Business Alumni Update

UniSA alumna driving social change for a better future

Jessica Perrin
Head of Global Programs, Thomson Reuters Foundation

Bachelor of Arts (Communication, Media & Culture)

Celina Chin
Jessica Perrin in classrom

“My days are started with the assumption that lives can be better, and that people can do more to add value to our society.”

UniSA alumna, Jessica Perrin, has travelled all over the world working for not-for-profit organisations driving social change and helping those with debilitating health conditions. This includes meeting the parents of the last child to be diagnosed with polio in India while supporting UNICEF to eradicate the virus, interviewing refugees in Jordan and managing communications for a children’s charity in Vietnam – just to name a few.

As the Head of Global Programs at the Thomson Reuters Foundation, Jessica is determined to free the world of human trafficking and slavery. Her focus is on social policy and finding solutions to empower women worldwide. Even in her spare time Jessica is working towards a better future. She recently co-founded an app, Not My Style, which provides information to shoppers about the treatment of garment workers.

Please provide further information about your work at the Thomson Reuters Foundation.

My career has given me unique insights into the world of NGOs, corporate foundations, social enterprises and the United Nations, and on the other foot, into the corporate sector and the business of social good.

I have always been impact focused and mission driven. I’ve been at the Thomson Reuters Foundation for close to 3 years and am now the Head of Global Programs. In this role, I face the daily challenge of determining how best we can serve a vibrant community of 2,500+ NGOs and social enterprises across 170 countries. This means building effective and innovative systems, driving strategic change, leading a team split across seven countries, and generally having fun while we make lives better.

I am responsible for scaling the Foundation’s legal pro bono program, TrustLaw, globally, introducing pro bono in emerging markets, obtaining pro-bono legal support for leading NGOs and social enterprises and developing strategic research programmes on crucial policy issues, such as women’s rights and social innovation. Our impact at TrustLaw is significant, and it is my job to ensure every organisation we support meets our due diligence criteria, that our regional managers encourage the growth of pro bono through strategic relationships with law firms, and ultimately, that we’re driving social change.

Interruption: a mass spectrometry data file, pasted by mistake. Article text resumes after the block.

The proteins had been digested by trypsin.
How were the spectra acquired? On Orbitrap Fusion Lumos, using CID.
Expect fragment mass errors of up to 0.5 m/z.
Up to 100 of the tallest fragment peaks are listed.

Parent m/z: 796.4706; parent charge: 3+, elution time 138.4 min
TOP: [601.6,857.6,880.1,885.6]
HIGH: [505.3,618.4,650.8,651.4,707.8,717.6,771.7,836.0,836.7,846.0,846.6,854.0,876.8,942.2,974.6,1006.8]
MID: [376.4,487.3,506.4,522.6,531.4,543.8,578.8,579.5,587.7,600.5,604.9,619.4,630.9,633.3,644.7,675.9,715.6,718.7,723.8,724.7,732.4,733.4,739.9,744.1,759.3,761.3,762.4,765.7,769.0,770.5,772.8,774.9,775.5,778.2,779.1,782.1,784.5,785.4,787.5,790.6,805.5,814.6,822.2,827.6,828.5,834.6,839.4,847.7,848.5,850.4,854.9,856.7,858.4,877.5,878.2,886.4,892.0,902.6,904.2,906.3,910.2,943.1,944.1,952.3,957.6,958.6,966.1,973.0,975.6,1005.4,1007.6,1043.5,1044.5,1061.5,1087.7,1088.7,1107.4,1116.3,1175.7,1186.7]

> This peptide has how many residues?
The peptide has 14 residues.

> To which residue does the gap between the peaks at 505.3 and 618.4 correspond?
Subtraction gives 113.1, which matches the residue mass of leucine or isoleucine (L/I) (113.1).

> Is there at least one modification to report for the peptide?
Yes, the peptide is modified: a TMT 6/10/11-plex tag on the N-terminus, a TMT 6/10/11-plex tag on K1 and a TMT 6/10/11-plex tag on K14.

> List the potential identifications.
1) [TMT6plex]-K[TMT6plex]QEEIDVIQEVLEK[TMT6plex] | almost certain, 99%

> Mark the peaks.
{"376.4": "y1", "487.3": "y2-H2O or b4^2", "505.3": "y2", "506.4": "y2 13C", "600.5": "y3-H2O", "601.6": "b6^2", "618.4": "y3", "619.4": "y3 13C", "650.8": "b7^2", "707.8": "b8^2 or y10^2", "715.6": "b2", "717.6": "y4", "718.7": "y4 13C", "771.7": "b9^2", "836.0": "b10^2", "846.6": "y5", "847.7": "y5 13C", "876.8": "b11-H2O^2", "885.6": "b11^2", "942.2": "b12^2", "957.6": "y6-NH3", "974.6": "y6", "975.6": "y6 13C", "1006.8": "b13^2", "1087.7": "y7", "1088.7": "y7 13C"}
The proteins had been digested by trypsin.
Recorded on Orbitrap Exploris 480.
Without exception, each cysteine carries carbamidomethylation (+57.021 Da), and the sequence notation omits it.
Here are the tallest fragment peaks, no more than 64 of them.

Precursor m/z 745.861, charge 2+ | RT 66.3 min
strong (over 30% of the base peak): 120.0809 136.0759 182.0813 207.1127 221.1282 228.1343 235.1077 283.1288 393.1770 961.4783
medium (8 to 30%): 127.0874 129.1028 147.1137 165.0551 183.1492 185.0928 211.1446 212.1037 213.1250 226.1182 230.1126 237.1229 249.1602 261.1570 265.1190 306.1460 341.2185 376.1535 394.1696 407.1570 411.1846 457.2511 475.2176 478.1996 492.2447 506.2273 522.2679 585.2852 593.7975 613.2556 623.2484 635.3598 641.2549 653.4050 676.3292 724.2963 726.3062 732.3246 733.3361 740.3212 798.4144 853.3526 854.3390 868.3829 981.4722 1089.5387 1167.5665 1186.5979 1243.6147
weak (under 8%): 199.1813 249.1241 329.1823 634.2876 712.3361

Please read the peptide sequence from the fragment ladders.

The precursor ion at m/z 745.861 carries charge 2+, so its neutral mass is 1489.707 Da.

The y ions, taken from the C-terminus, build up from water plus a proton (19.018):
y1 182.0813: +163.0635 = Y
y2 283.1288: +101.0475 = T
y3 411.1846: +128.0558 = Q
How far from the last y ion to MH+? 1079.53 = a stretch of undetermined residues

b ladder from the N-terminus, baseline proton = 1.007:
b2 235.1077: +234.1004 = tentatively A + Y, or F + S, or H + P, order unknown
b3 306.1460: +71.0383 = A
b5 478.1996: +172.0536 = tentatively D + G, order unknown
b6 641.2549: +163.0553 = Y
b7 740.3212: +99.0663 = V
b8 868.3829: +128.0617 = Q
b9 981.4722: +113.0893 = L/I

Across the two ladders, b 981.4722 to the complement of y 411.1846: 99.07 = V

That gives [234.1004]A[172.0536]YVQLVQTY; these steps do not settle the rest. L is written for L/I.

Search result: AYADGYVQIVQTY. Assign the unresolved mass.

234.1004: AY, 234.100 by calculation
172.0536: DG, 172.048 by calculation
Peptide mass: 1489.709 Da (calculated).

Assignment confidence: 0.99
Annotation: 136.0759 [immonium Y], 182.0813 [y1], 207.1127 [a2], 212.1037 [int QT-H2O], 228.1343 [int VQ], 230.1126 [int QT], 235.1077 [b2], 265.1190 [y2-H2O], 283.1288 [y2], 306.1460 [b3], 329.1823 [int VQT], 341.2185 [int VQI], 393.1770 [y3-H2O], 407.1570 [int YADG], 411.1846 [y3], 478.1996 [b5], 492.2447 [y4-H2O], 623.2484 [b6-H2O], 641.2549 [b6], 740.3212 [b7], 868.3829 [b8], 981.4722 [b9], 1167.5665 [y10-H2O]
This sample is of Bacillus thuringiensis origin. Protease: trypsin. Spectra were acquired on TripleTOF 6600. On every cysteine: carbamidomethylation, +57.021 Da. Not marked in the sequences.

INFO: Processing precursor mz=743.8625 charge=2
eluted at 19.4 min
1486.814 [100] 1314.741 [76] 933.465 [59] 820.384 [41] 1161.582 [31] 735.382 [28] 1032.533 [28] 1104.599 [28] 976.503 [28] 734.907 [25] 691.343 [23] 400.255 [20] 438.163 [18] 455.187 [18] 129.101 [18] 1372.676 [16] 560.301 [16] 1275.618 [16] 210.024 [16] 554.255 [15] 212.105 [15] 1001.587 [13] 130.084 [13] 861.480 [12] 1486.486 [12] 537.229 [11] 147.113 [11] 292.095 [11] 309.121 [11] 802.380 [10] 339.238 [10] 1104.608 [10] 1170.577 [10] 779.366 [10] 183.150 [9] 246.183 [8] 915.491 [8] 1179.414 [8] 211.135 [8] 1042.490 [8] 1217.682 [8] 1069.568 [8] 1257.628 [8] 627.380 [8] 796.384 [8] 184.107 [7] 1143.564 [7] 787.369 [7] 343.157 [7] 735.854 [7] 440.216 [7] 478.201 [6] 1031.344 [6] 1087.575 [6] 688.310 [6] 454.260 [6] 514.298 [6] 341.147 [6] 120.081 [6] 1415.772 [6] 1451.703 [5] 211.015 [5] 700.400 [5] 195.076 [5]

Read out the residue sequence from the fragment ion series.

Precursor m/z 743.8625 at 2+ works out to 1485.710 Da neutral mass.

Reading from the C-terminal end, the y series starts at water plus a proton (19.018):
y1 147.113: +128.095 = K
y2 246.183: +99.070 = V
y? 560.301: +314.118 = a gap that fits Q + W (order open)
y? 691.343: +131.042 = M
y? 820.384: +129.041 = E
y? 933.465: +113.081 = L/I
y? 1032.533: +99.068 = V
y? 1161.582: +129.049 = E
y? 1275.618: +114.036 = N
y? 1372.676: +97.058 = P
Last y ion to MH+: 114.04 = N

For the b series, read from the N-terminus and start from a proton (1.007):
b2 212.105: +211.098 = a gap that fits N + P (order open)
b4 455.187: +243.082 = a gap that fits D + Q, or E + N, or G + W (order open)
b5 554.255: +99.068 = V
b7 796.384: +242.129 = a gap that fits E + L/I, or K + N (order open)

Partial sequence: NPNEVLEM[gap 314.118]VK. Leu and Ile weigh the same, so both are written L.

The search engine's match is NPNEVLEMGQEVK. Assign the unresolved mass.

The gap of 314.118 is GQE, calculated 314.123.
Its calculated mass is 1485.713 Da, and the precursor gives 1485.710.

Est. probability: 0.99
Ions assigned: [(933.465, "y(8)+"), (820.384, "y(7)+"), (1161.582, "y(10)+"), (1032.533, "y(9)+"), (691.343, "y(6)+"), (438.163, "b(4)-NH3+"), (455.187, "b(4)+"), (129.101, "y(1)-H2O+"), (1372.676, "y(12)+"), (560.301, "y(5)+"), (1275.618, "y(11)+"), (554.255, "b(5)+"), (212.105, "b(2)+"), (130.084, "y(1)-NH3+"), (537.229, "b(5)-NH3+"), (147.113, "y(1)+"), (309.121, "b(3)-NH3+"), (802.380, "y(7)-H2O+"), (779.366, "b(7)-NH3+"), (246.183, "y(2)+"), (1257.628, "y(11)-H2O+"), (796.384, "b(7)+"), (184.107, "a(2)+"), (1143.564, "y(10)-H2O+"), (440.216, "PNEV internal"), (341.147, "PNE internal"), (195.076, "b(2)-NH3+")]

I also lead the Actions from Trust Women - an annual conference committed to finding real solutions to empower women and to fight slavery worldwide. At each conference, speakers and delegates propose innovative solutions to address social challenges. These Actions have included the establishment of a financial working group to fight human trafficking, legislation to protect two million Filipino domestic workers and legal strategies to combat human trafficking in India.

If you could draw more attention to one particular challenge or situation happening in the world right now, what would that be?

There are 36 million people currently enslaved across the globe, more than at any other time in history. The trade of human trafficking and slavery is unfortunately thriving instead of declining, with an astounding USD $150 billion in yearly profits – that’s more than three times the profits of Apple.

These faceless people are the children working in mines to extract minerals for our mobile phones, the fisherman trapped at sea so we can make a cheap prawn stir fry and the women making our clothes. I discovered that I have four times more clothes than my mother had in her wardrobe 30 years ago, and I paid a lot less for them. Today, the lead time from a designer's sketchbook to my wardrobe is just weeks, even though 97% of our clothes are made overseas. More clothes, faster and cheaper: fast fashion. It seems like an efficient system, until you stop to think about who makes your clothes. There are around 40 million garment workers, most of them women, in the developing world.